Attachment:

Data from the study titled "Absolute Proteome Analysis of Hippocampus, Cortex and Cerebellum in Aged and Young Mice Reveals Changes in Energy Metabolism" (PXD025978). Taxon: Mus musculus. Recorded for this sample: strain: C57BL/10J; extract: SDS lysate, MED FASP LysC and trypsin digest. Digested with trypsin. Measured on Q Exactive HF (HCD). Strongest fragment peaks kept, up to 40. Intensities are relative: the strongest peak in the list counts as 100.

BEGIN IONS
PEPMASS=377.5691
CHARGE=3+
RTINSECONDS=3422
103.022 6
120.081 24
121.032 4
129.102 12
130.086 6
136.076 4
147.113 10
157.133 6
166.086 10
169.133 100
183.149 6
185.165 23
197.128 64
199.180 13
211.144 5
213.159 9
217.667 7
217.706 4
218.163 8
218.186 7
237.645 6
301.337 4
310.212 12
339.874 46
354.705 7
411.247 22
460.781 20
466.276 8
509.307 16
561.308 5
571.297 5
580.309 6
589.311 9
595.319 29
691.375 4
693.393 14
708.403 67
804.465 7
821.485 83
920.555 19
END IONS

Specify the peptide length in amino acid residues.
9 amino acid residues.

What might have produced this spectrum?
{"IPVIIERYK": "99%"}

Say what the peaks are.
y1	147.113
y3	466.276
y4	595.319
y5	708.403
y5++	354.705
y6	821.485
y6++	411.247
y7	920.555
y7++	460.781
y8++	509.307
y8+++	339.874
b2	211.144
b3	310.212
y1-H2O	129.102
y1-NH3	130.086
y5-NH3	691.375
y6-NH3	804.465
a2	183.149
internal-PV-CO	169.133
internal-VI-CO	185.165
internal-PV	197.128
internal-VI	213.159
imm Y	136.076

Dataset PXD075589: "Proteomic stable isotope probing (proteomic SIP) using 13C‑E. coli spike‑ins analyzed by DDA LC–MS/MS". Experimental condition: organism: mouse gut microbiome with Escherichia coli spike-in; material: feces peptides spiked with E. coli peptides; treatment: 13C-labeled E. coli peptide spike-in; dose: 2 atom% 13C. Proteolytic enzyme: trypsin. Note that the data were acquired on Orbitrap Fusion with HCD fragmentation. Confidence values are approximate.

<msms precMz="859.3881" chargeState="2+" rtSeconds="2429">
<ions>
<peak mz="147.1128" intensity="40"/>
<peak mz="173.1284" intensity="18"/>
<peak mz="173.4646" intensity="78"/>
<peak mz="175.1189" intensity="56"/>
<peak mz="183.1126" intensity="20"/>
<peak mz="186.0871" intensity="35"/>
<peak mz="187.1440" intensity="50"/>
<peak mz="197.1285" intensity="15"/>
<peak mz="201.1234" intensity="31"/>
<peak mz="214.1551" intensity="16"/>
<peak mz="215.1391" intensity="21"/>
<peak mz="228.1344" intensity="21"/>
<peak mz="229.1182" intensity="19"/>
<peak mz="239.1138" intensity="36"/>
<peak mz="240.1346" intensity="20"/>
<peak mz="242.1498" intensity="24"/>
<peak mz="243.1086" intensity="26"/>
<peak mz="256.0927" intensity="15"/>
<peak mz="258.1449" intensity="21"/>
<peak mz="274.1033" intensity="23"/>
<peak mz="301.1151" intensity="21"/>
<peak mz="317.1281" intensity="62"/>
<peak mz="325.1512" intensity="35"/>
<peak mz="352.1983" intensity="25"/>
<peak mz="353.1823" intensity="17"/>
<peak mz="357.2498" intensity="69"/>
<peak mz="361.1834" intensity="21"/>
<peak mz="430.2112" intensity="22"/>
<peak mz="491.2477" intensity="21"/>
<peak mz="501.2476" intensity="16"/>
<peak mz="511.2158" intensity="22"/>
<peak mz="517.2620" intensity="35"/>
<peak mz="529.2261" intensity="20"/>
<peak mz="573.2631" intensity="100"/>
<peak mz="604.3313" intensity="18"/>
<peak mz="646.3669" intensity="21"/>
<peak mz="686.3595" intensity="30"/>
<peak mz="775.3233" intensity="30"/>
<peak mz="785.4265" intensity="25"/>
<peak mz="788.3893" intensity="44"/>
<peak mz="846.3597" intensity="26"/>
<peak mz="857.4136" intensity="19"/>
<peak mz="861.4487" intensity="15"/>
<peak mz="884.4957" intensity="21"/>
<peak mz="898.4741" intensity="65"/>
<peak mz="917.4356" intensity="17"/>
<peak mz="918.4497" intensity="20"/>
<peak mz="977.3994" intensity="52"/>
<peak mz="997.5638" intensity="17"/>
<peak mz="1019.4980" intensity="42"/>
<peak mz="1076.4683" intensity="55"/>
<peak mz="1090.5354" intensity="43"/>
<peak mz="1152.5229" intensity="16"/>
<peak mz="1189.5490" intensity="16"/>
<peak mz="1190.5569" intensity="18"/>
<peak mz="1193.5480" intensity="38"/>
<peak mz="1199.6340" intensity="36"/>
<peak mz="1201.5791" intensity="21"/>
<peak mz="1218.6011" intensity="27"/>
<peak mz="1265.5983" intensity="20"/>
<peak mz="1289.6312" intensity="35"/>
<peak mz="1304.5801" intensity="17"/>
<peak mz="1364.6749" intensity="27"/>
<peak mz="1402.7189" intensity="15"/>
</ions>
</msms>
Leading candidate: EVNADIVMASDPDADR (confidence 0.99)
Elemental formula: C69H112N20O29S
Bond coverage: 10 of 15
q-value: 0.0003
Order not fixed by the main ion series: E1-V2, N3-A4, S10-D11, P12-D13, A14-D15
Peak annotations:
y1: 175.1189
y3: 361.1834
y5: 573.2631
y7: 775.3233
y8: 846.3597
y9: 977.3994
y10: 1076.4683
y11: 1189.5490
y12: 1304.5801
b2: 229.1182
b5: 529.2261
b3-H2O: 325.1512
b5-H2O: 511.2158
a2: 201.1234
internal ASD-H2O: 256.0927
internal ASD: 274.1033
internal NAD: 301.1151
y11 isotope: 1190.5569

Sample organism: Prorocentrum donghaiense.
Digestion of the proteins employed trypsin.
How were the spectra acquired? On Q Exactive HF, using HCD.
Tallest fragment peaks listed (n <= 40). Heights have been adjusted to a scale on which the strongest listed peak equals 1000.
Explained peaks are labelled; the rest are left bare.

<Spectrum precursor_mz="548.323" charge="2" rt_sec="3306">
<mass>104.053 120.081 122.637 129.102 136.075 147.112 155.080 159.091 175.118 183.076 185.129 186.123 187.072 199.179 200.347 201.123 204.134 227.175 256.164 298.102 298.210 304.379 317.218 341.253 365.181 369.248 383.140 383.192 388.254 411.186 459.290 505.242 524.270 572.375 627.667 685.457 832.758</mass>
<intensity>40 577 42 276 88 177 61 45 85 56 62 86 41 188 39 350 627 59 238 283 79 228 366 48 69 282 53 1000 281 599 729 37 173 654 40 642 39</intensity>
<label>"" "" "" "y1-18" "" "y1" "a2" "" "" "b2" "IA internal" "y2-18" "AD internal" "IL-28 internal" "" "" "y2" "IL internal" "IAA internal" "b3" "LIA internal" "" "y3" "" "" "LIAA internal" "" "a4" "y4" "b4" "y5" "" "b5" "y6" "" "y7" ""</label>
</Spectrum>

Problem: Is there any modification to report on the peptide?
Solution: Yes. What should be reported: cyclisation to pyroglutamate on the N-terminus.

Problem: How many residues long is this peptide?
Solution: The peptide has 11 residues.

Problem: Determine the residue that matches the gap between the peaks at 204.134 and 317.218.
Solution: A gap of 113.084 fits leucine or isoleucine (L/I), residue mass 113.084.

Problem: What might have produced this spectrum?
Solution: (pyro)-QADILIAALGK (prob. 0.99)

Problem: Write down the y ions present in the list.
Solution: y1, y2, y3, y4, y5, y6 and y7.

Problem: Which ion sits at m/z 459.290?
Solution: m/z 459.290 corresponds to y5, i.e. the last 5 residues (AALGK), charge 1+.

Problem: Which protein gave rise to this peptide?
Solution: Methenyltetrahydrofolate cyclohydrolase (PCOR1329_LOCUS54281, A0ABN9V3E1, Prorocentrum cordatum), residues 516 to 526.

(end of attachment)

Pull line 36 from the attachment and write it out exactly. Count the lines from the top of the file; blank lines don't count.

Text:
571.297 5